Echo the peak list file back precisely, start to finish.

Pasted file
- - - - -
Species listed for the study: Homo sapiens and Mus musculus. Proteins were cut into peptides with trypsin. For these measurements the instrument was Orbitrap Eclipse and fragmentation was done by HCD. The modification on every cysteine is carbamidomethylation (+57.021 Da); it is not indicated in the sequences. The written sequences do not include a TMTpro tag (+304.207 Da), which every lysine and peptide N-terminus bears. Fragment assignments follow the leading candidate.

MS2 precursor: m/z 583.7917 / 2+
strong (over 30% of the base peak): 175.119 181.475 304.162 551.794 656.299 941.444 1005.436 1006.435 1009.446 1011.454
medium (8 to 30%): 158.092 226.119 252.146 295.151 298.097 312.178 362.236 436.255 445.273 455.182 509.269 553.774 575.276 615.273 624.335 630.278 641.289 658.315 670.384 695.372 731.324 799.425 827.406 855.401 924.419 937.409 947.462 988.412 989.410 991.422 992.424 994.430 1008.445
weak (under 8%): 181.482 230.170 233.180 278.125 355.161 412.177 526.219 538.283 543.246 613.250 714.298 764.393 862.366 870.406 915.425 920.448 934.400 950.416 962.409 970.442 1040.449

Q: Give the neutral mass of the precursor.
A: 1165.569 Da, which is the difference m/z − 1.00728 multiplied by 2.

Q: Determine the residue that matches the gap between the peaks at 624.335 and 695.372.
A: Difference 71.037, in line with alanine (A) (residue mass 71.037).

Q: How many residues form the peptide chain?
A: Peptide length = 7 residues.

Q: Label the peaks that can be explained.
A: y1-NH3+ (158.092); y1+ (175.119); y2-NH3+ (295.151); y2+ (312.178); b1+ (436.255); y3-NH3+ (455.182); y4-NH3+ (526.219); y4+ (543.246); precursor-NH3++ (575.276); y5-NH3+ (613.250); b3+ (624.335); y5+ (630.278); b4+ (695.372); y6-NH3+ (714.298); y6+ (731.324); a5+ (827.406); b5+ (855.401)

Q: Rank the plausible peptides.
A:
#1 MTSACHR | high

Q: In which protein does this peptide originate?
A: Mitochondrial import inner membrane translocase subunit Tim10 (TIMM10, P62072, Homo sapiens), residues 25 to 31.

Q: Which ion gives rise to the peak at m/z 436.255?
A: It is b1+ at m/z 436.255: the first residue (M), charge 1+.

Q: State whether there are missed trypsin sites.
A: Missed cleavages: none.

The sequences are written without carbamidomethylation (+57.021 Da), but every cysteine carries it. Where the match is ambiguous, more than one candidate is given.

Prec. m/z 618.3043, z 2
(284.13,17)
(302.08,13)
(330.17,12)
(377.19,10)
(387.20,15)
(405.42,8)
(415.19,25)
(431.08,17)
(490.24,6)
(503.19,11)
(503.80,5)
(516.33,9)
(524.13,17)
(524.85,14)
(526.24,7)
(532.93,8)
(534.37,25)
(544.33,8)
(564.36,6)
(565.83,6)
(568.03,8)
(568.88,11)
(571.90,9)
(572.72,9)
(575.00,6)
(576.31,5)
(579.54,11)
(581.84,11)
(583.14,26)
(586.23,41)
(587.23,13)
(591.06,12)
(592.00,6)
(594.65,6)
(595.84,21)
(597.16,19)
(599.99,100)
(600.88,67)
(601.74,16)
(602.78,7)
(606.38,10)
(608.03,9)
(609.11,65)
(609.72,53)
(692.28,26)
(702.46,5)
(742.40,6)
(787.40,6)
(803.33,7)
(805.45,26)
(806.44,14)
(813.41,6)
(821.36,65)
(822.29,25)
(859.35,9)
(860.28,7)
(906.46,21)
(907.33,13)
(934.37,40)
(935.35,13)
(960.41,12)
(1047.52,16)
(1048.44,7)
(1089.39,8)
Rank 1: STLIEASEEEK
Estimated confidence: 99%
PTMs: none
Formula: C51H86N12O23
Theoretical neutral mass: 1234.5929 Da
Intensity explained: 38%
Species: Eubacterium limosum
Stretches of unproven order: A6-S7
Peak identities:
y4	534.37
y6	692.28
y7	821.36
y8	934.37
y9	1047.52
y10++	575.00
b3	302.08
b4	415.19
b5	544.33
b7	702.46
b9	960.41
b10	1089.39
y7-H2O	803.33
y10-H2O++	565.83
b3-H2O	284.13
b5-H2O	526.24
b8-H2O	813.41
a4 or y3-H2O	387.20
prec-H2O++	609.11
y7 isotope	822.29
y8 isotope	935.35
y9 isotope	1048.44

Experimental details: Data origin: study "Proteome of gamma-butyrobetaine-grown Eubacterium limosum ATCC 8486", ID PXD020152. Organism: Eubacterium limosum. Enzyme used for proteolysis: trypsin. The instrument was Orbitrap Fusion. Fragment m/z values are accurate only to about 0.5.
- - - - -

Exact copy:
Species listed for the study: Homo sapiens and Mus musculus. Proteins were cut into peptides with trypsin. For these measurements the instrument was Orbitrap Eclipse and fragmentation was done by HCD. The modification on every cysteine is carbamidomethylation (+57.021 Da); it is not indicated in the sequences. The written sequences do not include a TMTpro tag (+304.207 Da), which every lysine and peptide N-terminus bears. Fragment assignments follow the leading candidate.

MS2 precursor: m/z 583.7917 / 2+
strong (over 30% of the base peak): 175.119 181.475 304.162 551.794 656.299 941.444 1005.436 1006.435 1009.446 1011.454
medium (8 to 30%): 158.092 226.119 252.146 295.151 298.097 312.178 362.236 436.255 445.273 455.182 509.269 553.774 575.276 615.273 624.335 630.278 641.289 658.315 670.384 695.372 731.324 799.425 827.406 855.401 924.419 937.409 947.462 988.412 989.410 991.422 992.424 994.430 1008.445
weak (under 8%): 181.482 230.170 233.180 278.125 355.161 412.177 526.219 538.283 543.246 613.250 714.298 764.393 862.366 870.406 915.425 920.448 934.400 950.416 962.409 970.442 1040.449

Q: Give the neutral mass of the precursor.
A: 1165.569 Da, which is the difference m/z − 1.00728 multiplied by 2.

Q: Determine the residue that matches the gap between the peaks at 624.335 and 695.372.
A: Difference 71.037, in line with alanine (A) (residue mass 71.037).

Q: How many residues form the peptide chain?
A: Peptide length = 7 residues.

Q: Label the peaks that can be explained.
A: y1-NH3+ (158.092); y1+ (175.119); y2-NH3+ (295.151); y2+ (312.178); b1+ (436.255); y3-NH3+ (455.182); y4-NH3+ (526.219); y4+ (543.246); precursor-NH3++ (575.276); y5-NH3+ (613.250); b3+ (624.335); y5+ (630.278); b4+ (695.372); y6-NH3+ (714.298); y6+ (731.324); a5+ (827.406); b5+ (855.401)

Q: Rank the plausible peptides.
A:
#1 MTSACHR | high

Q: In which protein does this peptide originate?
A: Mitochondrial import inner membrane translocase subunit Tim10 (TIMM10, P62072, Homo sapiens), residues 25 to 31.

Q: Which ion gives rise to the peak at m/z 436.255?
A: It is b1+ at m/z 436.255: the first residue (M), charge 1+.

Q: State whether there are missed trypsin sites.
A: Missed cleavages: none.

The sequences are written without carbamidomethylation (+57.021 Da), but every cysteine carries it. Where the match is ambiguous, more than one candidate is given.

Prec. m/z 618.3043, z 2
(284.13,17)
(302.08,13)
(330.17,12)
(377.19,10)
(387.20,15)
(405.42,8)
(415.19,25)
(431.08,17)
(490.24,6)
(503.19,11)
(503.80,5)
(516.33,9)
(524.13,17)
(524.85,14)
(526.24,7)
(532.93,8)
(534.37,25)
(544.33,8)
(564.36,6)
(565.83,6)
(568.03,8)
(568.88,11)
(571.90,9)
(572.72,9)
(575.00,6)
(576.31,5)
(579.54,11)
(581.84,11)
(583.14,26)
(586.23,41)
(587.23,13)
(591.06,12)
(592.00,6)
(594.65,6)
(595.84,21)
(597.16,19)
(599.99,100)
(600.88,67)
(601.74,16)
(602.78,7)
(606.38,10)
(608.03,9)
(609.11,65)
(609.72,53)
(692.28,26)
(702.46,5)
(742.40,6)
(787.40,6)
(803.33,7)
(805.45,26)
(806.44,14)
(813.41,6)
(821.36,65)
(822.29,25)
(859.35,9)
(860.28,7)
(906.46,21)
(907.33,13)
(934.37,40)
(935.35,13)
(960.41,12)
(1047.52,16)
(1048.44,7)
(1089.39,8)
Rank 1: STLIEASEEEK
Estimated confidence: 99%
PTMs: none
Formula: C51H86N12O23
Theoretical neutral mass: 1234.5929 Da
Intensity explained: 38%
Species: Eubacterium limosum
Stretches of unproven order: A6-S7
Peak identities:
y4	534.37
y6	692.28
y7	821.36
y8	934.37
y9	1047.52
y10++	575.00
b3	302.08
b4	415.19
b5	544.33
b7	702.46
b9	960.41
b10	1089.39
y7-H2O	803.33
y10-H2O++	565.83
b3-H2O	284.13
b5-H2O	526.24
b8-H2O	813.41
a4 or y3-H2O	387.20
prec-H2O++	609.11
y7 isotope	822.29
y8 isotope	935.35
y9 isotope	1048.44

Experimental details: Data origin: study "Proteome of gamma-butyrobetaine-grown Eubacterium limosum ATCC 8486", ID PXD020152. Organism: Eubacterium limosum. Enzyme used for proteolysis: trypsin. The instrument was Orbitrap Fusion. Fragment m/z values are accurate only to about 0.5.